• multi-platform concepts
  • arrays of energy converters
  • numerical modelling
  • laboratory modeling
  • environmental impact
  • economic assessments
  • Levelised Cost of Energy

Published Papers (7 papers)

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Research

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Open AccessArticle Evaluation of Some State-Of-The-Art Wind Technologies in the Nearshore of the Black Sea
Energies 2018, 11(9), 2452; https://doi.org/10.3390/en11092452
Received: 25 August 2018 / Revised: 11 September 2018 / Accepted: 12 September 2018 / Published: 15 September 2018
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Abstract
The main objective of this work was to evaluate the nearshore wind resources in the Black Sea area by using a high resolution wind database (ERA-Interim). A subsequent objective was to estimate what type of wind turbines and wind farm configurations would be
[...] Read more.
The main objective of this work was to evaluate the nearshore wind resources in the Black Sea area by using a high resolution wind database (ERA-Interim). A subsequent objective was to estimate what type of wind turbines and wind farm configurations would be more suitable for this coastal environment. A more comprehensive picture of these resources was provided by including some satellite measurements, which were also used to assess the wind conditions in the vicinity of some already operating European wind projects. Based on the results of the present work, it seems that the Crimea Peninsula has the best wind resources. However, considering the current geopolitical situation, it seems that the sites on the western part of this basin (Romania and Bulgaria) would represent more viable locations for developing offshore wind projects. Since there are currently no operational wind projects in this marine area, some possible configurations for the future wind farms are proposed. Full article
(This article belongs to the Special Issue Offshore Renewable Energy: Ocean Waves, Tides and Offshore Wind)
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Open AccessArticle On the Accuracy of Three-Dimensional Actuator Disc Approach in Modelling a Large-Scale Tidal Turbine in a Simple Channel
Energies 2018, 11(8), 2151; https://doi.org/10.3390/en11082151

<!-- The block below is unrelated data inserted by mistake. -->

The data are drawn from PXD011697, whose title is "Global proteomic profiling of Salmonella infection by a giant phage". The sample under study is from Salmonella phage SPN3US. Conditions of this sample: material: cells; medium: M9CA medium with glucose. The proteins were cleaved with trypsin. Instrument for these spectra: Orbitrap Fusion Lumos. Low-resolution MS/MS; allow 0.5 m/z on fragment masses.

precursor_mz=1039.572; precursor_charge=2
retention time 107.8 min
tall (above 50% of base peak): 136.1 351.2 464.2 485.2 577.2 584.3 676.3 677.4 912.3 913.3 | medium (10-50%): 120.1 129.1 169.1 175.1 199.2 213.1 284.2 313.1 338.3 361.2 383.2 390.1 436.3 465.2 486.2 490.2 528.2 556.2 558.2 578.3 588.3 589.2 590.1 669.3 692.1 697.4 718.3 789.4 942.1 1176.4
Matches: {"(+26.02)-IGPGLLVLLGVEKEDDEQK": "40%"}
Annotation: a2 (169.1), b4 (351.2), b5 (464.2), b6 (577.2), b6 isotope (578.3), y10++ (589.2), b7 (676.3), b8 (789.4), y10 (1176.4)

Received: 17 July 2018 / Revised: 10 August 2018 / Accepted: 10 August 2018 / Published: 17 August 2018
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Abstract
To date, only a few studies have examined the execution of the actuator disc approximation for a full-size turbine. Small-scale models have fewer constraints than large-scale models because the range of time-scale and length-scale is narrower. Hence, this article presents the methodology in
[...] Read more.
To date, only a few studies have examined the execution of the actuator disc approximation for a full-size turbine. Small-scale models have fewer constraints than large-scale models because the range of time-scale and length-scale is narrower. Hence, this article presents the methodology in implementing the actuator disc approach via the Reynolds-Averaged Navier-Stokes (RANS) momentum source term for a 20-m diameter turbine in an idealised channel. A structured grid, which varied from 0.5 m to 4 m across rotor diameter and width was used at the turbine location to allow for better representation of the disc. The model was tuned to match known coefficient of thrust and operational profiles for a set of validation cases based on published experimental data. Predictions of velocity deficit and turbulent intensity became almost independent of the grid density beyond 11 diameters downstream of the disc. However, in several instances the finer meshes showed larger errors than coarser meshes when compared to the measurements data. This observation was attributed to the way nodes were distributed across the disc swept area. The results demonstrate that the accuracy of the actuator disc was highly influenced by the vertical resolutions, as well as the grid density of the disc enclosure. Full article
(This article belongs to the Special Issue Offshore Renewable Energy: Ocean Waves, Tides and Offshore Wind)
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Open AccessArticle A Novel Method for Estimating Wave Energy Converter Performance in Variable Bathymetry Regions and Applications
Energies 2018, 11(8), 2092; https://doi.org/10.3390/en11082092
Received: 24 July 2018 / Revised: 3 August 2018 / Accepted: 10 August 2018 / Published: 11 August 2018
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Abstract
A numerical model is presented for the estimation of Wave Energy Converter (WEC) performance in variable bathymetry regions, taking into account the interaction of the floating units with the bottom topography. The proposed method is based on a coupled-mode model for the propagation
[...] Read more.